The North Dakota Oil Boom

I recently saw Gus Van Sant’s Promised Land — that Matt Damon/John Krasinksi environmental/frakking movie — and thought it was much better than I anticipated. Seriously. I was expecting it to be shamelessly pro-environment, but it was more nuanced than that.

The oil and natural gas boom in America is happening in places that need the money, but how much money is worth destroying your community and the land you own?

It’s worth Netflixing, but I wouldn’t go out of my way to see it.

soth-nodak-oilAnyway, following that bit of fiction is this long piece on the oil boom happening right now in North Dakota.

North Dakota has had oil booms before but never one so big, never one that rivaled the land rush precipitated more than a century ago by the transcontinental railroads, never one that so radically changed the subtext of the Dakota frontier from the Bitter Past That Was to the Better Future That May Yet Be.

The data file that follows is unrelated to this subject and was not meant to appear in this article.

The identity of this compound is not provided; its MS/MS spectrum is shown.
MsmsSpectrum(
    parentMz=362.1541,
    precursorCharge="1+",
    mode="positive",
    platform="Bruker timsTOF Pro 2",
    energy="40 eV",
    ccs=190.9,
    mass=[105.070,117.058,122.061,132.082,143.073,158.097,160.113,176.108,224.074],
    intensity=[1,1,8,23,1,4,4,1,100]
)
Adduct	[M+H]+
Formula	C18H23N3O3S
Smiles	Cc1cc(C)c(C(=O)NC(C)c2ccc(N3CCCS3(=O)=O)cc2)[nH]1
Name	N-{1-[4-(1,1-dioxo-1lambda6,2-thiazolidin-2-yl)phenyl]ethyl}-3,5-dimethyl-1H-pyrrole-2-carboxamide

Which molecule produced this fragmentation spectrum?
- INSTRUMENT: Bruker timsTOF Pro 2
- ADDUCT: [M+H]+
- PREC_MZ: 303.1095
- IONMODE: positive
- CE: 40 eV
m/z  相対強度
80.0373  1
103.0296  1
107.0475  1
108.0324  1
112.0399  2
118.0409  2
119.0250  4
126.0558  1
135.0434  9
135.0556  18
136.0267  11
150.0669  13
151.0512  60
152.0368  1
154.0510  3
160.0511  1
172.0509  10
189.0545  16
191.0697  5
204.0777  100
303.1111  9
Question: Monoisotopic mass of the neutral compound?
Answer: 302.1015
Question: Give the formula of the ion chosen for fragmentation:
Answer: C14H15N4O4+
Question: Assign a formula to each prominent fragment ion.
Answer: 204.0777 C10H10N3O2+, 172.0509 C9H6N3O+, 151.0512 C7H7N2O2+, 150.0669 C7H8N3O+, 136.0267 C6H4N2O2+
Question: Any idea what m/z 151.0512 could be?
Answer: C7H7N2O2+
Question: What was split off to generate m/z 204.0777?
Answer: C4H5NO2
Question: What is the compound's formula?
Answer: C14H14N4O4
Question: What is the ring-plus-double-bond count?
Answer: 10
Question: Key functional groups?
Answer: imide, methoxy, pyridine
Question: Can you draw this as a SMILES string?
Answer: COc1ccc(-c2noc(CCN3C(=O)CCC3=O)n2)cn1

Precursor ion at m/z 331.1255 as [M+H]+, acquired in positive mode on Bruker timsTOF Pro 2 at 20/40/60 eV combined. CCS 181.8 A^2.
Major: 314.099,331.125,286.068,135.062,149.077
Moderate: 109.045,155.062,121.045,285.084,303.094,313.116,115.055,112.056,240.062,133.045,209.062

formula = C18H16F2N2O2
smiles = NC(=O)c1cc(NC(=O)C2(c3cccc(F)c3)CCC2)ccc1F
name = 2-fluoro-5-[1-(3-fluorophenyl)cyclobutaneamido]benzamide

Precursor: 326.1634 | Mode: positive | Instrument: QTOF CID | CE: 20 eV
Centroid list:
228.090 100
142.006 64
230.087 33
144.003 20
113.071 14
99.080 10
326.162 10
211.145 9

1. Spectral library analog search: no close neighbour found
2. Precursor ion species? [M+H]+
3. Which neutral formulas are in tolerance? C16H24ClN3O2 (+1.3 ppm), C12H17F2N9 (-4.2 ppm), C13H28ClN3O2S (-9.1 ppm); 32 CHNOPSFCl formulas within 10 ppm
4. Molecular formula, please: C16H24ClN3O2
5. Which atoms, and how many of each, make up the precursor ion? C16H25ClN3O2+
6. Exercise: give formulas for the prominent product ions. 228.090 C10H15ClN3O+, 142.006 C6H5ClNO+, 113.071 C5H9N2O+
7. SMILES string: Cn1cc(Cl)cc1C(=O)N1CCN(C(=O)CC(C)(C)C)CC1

It’s hard to think of what oil hasn’t done to life in the small communities of western North Dakota, good and bad. It has minted millionaires, paid off mortgages, created businesses; it has raised rents, stressed roads, vexed planners and overwhelmed schools; it has polluted streams, spoiled fields and boosted crime. It has confounded kids running lemonade stands: 50 cents a cup but your customer has only hundreds in his payday wallet. Oil has financed multimillion-dollar recreation centers and new hospital wings. It has fitted highways with passing lanes and rumble strips. It has forced McDonald’s to offer bonuses and brought job seekers from all over the country — truck drivers, frack hands, pipe fitters, teachers, manicurists, strippers. It has ginned up an unreleased reality show called “Boomtown Girls,” which follows the lives of “five bold and brave sisters” in the formerly drowsy farm center of Williston, N.D. Williston, whose population has tripled in the past 10 years, lies in the middle of the 150,000-square-mile Williston Basin, a depression in the crust of the earth that geologists now believe contains one of the largest oil fields in the world.

The accompanying photo essay by Alex Soth is fantastic. [via digg]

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